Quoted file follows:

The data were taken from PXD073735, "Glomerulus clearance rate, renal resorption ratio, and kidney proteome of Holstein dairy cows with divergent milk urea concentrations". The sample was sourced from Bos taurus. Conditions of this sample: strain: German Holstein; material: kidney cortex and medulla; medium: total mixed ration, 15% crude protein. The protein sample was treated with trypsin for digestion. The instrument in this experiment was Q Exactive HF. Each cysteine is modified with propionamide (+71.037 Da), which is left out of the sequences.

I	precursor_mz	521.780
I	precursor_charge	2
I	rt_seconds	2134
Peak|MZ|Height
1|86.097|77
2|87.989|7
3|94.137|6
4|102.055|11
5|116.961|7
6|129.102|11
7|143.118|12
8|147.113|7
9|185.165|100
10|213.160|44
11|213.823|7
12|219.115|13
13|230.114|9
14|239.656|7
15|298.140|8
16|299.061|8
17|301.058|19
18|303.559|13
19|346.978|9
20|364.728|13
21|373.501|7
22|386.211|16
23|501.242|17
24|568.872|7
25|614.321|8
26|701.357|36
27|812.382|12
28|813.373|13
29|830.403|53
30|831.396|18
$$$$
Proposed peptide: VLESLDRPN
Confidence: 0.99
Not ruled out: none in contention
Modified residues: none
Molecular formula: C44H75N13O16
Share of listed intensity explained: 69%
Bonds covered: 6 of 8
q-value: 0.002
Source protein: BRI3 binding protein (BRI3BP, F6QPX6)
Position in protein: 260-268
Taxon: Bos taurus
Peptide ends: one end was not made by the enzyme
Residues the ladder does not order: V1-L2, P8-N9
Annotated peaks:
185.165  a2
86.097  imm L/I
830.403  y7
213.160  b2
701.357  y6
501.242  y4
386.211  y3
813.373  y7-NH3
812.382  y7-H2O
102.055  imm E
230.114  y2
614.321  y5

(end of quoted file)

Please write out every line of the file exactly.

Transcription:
The data were taken from PXD073735, "Glomerulus clearance rate, renal resorption ratio, and kidney proteome of Holstein dairy cows with divergent milk urea concentrations". The sample was sourced from Bos taurus. Conditions of this sample: strain: German Holstein; material: kidney cortex and medulla; medium: total mixed ration, 15% crude protein. The protein sample was treated with trypsin for digestion. The instrument in this experiment was Q Exactive HF. Each cysteine is modified with propionamide (+71.037 Da), which is left out of the sequences.

I	precursor_mz	521.780
I	precursor_charge	2
I	rt_seconds	2134
Peak|MZ|Height
1|86.097|77
2|87.989|7
3|94.137|6
4|102.055|11
5|116.961|7
6|129.102|11
7|143.118|12
8|147.113|7
9|185.165|100
10|213.160|44
11|213.823|7
12|219.115|13
13|230.114|9
14|239.656|7
15|298.140|8
16|299.061|8
17|301.058|19
18|303.559|13
19|346.978|9
20|364.728|13
21|373.501|7
22|386.211|16
23|501.242|17
24|568.872|7
25|614.321|8
26|701.357|36
27|812.382|12
28|813.373|13
29|830.403|53
30|831.396|18
$$$$
Proposed peptide: VLESLDRPN
Confidence: 0.99
Not ruled out: none in contention
Modified residues: none
Molecular formula: C44H75N13O16
Share of listed intensity explained: 69%
Bonds covered: 6 of 8
q-value: 0.002
Source protein: BRI3 binding protein (BRI3BP, F6QPX6)
Position in protein: 260-268
Taxon: Bos taurus
Peptide ends: one end was not made by the enzyme
Residues the ladder does not order: V1-L2, P8-N9
Annotated peaks:
185.165  a2
86.097  imm L/I
830.403  y7
213.160  b2
701.357  y6
501.242  y4
386.211  y3
813.373  y7-NH3
812.382  y7-H2O
102.055  imm E
230.114  y2
614.321  y5